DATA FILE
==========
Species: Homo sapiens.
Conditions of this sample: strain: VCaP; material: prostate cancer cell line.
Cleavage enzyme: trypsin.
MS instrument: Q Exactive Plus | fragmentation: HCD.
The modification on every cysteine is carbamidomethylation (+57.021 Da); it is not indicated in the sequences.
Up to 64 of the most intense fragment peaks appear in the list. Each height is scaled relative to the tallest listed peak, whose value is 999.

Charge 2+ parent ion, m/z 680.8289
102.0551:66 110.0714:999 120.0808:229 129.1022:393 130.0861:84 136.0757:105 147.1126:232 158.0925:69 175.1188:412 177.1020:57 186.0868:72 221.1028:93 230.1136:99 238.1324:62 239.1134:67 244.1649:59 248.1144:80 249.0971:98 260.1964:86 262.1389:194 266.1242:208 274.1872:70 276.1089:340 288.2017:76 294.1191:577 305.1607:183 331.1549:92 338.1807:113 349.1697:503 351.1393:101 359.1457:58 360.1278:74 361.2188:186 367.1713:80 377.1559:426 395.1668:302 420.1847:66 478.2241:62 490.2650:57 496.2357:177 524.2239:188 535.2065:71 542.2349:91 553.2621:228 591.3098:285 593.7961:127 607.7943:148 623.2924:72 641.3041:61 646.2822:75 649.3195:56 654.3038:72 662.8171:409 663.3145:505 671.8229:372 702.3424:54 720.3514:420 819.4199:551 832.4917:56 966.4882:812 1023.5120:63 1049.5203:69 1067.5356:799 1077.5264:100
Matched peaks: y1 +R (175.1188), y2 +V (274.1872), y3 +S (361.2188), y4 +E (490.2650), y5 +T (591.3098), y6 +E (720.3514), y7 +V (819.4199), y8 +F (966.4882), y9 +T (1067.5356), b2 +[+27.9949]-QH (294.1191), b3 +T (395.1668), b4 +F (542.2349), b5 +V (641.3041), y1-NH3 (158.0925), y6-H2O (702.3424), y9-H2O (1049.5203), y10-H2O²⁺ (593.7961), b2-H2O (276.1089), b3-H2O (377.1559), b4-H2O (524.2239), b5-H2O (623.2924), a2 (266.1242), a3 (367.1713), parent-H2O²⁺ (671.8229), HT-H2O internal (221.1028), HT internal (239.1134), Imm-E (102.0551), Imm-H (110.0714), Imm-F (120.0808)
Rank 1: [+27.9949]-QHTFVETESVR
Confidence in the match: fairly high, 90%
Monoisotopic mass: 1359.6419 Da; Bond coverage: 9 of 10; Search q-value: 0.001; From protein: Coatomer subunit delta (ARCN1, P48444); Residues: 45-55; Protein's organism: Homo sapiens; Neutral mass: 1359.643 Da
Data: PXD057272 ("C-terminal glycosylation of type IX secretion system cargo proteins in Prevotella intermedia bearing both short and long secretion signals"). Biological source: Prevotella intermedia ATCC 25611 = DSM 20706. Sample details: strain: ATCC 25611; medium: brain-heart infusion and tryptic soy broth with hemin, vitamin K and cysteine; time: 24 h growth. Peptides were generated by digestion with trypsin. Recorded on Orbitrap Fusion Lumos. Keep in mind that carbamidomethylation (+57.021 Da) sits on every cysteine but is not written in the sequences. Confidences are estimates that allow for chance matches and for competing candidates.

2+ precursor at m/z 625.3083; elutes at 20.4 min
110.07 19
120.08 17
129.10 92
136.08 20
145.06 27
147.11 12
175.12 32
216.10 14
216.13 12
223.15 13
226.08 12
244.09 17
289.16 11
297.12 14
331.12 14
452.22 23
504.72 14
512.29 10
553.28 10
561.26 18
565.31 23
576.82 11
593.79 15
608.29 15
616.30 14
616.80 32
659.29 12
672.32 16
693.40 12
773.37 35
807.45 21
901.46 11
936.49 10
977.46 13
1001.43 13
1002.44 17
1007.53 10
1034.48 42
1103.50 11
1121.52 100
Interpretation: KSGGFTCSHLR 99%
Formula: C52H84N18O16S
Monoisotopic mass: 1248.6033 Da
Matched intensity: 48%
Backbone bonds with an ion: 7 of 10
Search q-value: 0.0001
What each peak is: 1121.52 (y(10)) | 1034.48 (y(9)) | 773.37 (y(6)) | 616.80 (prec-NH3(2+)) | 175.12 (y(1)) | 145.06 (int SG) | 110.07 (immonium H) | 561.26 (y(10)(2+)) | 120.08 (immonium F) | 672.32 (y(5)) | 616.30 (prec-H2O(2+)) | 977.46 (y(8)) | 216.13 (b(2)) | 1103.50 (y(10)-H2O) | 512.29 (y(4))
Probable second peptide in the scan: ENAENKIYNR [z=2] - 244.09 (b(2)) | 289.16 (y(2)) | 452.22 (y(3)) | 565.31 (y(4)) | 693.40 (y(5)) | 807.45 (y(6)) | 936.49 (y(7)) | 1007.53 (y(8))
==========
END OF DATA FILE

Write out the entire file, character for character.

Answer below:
Species: Homo sapiens.
Conditions of this sample: strain: VCaP; material: prostate cancer cell line.
Cleavage enzyme: trypsin.
MS instrument: Q Exactive Plus | fragmentation: HCD.
The modification on every cysteine is carbamidomethylation (+57.021 Da); it is not indicated in the sequences.
Up to 64 of the most intense fragment peaks appear in the list. Each height is scaled relative to the tallest listed peak, whose value is 999.

Charge 2+ parent ion, m/z 680.8289
102.0551:66 110.0714:999 120.0808:229 129.1022:393 130.0861:84 136.0757:105 147.1126:232 158.0925:69 175.1188:412 177.1020:57 186.0868:72 221.1028:93 230.1136:99 238.1324:62 239.1134:67 244.1649:59 248.1144:80 249.0971:98 260.1964:86 262.1389:194 266.1242:208 274.1872:70 276.1089:340 288.2017:76 294.1191:577 305.1607:183 331.1549:92 338.1807:113 349.1697:503 351.1393:101 359.1457:58 360.1278:74 361.2188:186 367.1713:80 377.1559:426 395.1668:302 420.1847:66 478.2241:62 490.2650:57 496.2357:177 524.2239:188 535.2065:71 542.2349:91 553.2621:228 591.3098:285 593.7961:127 607.7943:148 623.2924:72 641.3041:61 646.2822:75 649.3195:56 654.3038:72 662.8171:409 663.3145:505 671.8229:372 702.3424:54 720.3514:420 819.4199:551 832.4917:56 966.4882:812 1023.5120:63 1049.5203:69 1067.5356:799 1077.5264:100
Matched peaks: y1 +R (175.1188), y2 +V (274.1872), y3 +S (361.2188), y4 +E (490.2650), y5 +T (591.3098), y6 +E (720.3514), y7 +V (819.4199), y8 +F (966.4882), y9 +T (1067.5356), b2 +[+27.9949]-QH (294.1191), b3 +T (395.1668), b4 +F (542.2349), b5 +V (641.3041), y1-NH3 (158.0925), y6-H2O (702.3424), y9-H2O (1049.5203), y10-H2O²⁺ (593.7961), b2-H2O (276.1089), b3-H2O (377.1559), b4-H2O (524.2239), b5-H2O (623.2924), a2 (266.1242), a3 (367.1713), parent-H2O²⁺ (671.8229), HT-H2O internal (221.1028), HT internal (239.1134), Imm-E (102.0551), Imm-H (110.0714), Imm-F (120.0808)
Rank 1: [+27.9949]-QHTFVETESVR
Confidence in the match: fairly high, 90%
Monoisotopic mass: 1359.6419 Da; Bond coverage: 9 of 10; Search q-value: 0.001; From protein: Coatomer subunit delta (ARCN1, P48444); Residues: 45-55; Protein's organism: Homo sapiens; Neutral mass: 1359.643 Da
Data: PXD057272 ("C-terminal glycosylation of type IX secretion system cargo proteins in Prevotella intermedia bearing both short and long secretion signals"). Biological source: Prevotella intermedia ATCC 25611 = DSM 20706. Sample details: strain: ATCC 25611; medium: brain-heart infusion and tryptic soy broth with hemin, vitamin K and cysteine; time: 24 h growth. Peptides were generated by digestion with trypsin. Recorded on Orbitrap Fusion Lumos. Keep in mind that carbamidomethylation (+57.021 Da) sits on every cysteine but is not written in the sequences. Confidences are estimates that allow for chance matches and for competing candidates.

2+ precursor at m/z 625.3083; elutes at 20.4 min
110.07 19
120.08 17
129.10 92
136.08 20
145.06 27
147.11 12
175.12 32
216.10 14
216.13 12
223.15 13
226.08 12
244.09 17
289.16 11
297.12 14
331.12 14
452.22 23
504.72 14
512.29 10
553.28 10
561.26 18
565.31 23
576.82 11
593.79 15
608.29 15
616.30 14
616.80 32
659.29 12
672.32 16
693.40 12
773.37 35
807.45 21
901.46 11
936.49 10
977.46 13
1001.43 13
1002.44 17
1007.53 10
1034.48 42
1103.50 11
1121.52 100
Interpretation: KSGGFTCSHLR 99%
Formula: C52H84N18O16S
Monoisotopic mass: 1248.6033 Da
Matched intensity: 48%
Backbone bonds with an ion: 7 of 10
Search q-value: 0.0001
What each peak is: 1121.52 (y(10)) | 1034.48 (y(9)) | 773.37 (y(6)) | 616.80 (prec-NH3(2+)) | 175.12 (y(1)) | 145.06 (int SG) | 110.07 (immonium H) | 561.26 (y(10)(2+)) | 120.08 (immonium F) | 672.32 (y(5)) | 616.30 (prec-H2O(2+)) | 977.46 (y(8)) | 216.13 (b(2)) | 1103.50 (y(10)-H2O) | 512.29 (y(4))
Probable second peptide in the scan: ENAENKIYNR [z=2] - 244.09 (b(2)) | 289.16 (y(2)) | 452.22 (y(3)) | 565.31 (y(4)) | 693.40 (y(5)) | 807.45 (y(6)) | 936.49 (y(7)) | 1007.53 (y(8))